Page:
Players finding alternatives to keep busy

icon wintbreak11 February ~ It's 10.30am on a Sunday. Just three miles away from St Mary's Stadium where Southampton hosted Stoke City in the Premier League the previous afternoon, the heavily pockmarked pitches at the Veracity Recreation Ground are deserted, save for the odd dog walker skirting round the edges in an attempt to avoid the shoe-sucking mud. The two City of Southampton Sunday Football League games which had been due to kick off – Athletico Tin Hut v Fleming Sports and Itchen Saints v Shelfside – have been added to the mounting list of fixtures to fall victim to waterlogged pitches.

The news that the games were off would, no doubt, have been achingly familiar for everyone involved. Two months of record breaking rainfall has caused cash-flow issues for teams and fixture congestion of the kind which saw Guernsey FC play a staggering 17 games over the space of one month last April on their way to promotion into the Isthmian League.

At grassroots level the inclement weather threatens to exasperate an existing crisis. Recent figures from Sports England revealed that the number of adults aged 16-plus taking part in football at least once a week fell by 183,100 between October 2005-06 and October 2012-13. The poor conditions are presenting an additional, and unwelcome, challenge for those struggling to keep teams together.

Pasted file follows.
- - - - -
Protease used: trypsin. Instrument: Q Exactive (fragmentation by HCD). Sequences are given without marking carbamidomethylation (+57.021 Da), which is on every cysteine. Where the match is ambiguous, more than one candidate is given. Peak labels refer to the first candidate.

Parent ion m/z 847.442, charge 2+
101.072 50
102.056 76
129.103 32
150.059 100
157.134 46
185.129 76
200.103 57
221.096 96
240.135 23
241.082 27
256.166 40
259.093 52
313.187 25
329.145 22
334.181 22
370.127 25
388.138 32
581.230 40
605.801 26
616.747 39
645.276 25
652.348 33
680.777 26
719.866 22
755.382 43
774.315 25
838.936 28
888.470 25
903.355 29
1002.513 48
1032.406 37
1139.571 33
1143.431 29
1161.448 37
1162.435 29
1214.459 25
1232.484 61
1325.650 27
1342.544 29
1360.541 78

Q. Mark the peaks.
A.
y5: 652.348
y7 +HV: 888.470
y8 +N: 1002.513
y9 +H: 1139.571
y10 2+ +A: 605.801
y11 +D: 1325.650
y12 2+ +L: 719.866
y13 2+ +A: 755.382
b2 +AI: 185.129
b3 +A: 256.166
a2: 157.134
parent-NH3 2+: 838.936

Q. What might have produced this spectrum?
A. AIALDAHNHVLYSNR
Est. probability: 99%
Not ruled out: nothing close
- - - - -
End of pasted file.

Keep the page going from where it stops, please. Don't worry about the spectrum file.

Another local competition, the Southampton and District Sunday Football League has in the past few years withered from four divisions to just two and has recently seen the withdrawal of two further sides, C&G FC and Hamble Club FC. With a third side, Foresters AFC, seemingly on the brink League official Greg Dickson told the Southern Daily Echo at the beginning of January that "When a bit of bad weather comes along and postponements happen, players go off and do other things. So, when fixtures kick off again, they are used to not playing and don't come back".

If such observations only add weight to existing calls for more investment in facilities at grassroots level, there is an irony that the Veracity ground was – as several signs proudly proclaim – itself in receipt of £600,000 in funds via Barclays Spaces for Sport initiative and the Football Foundation in 2006. The new facilities included a skate park and four hard-court mini-pitches, along with the refurbishment of the two existing grass pitches. Sadly, however, there were no full-size all-weather pitches, meaning that for another week the only football any of the 44 players that had been due to compete at the Veracity Ground on Sunday might be playing is on a Playstation or Xbox. Neil Cotton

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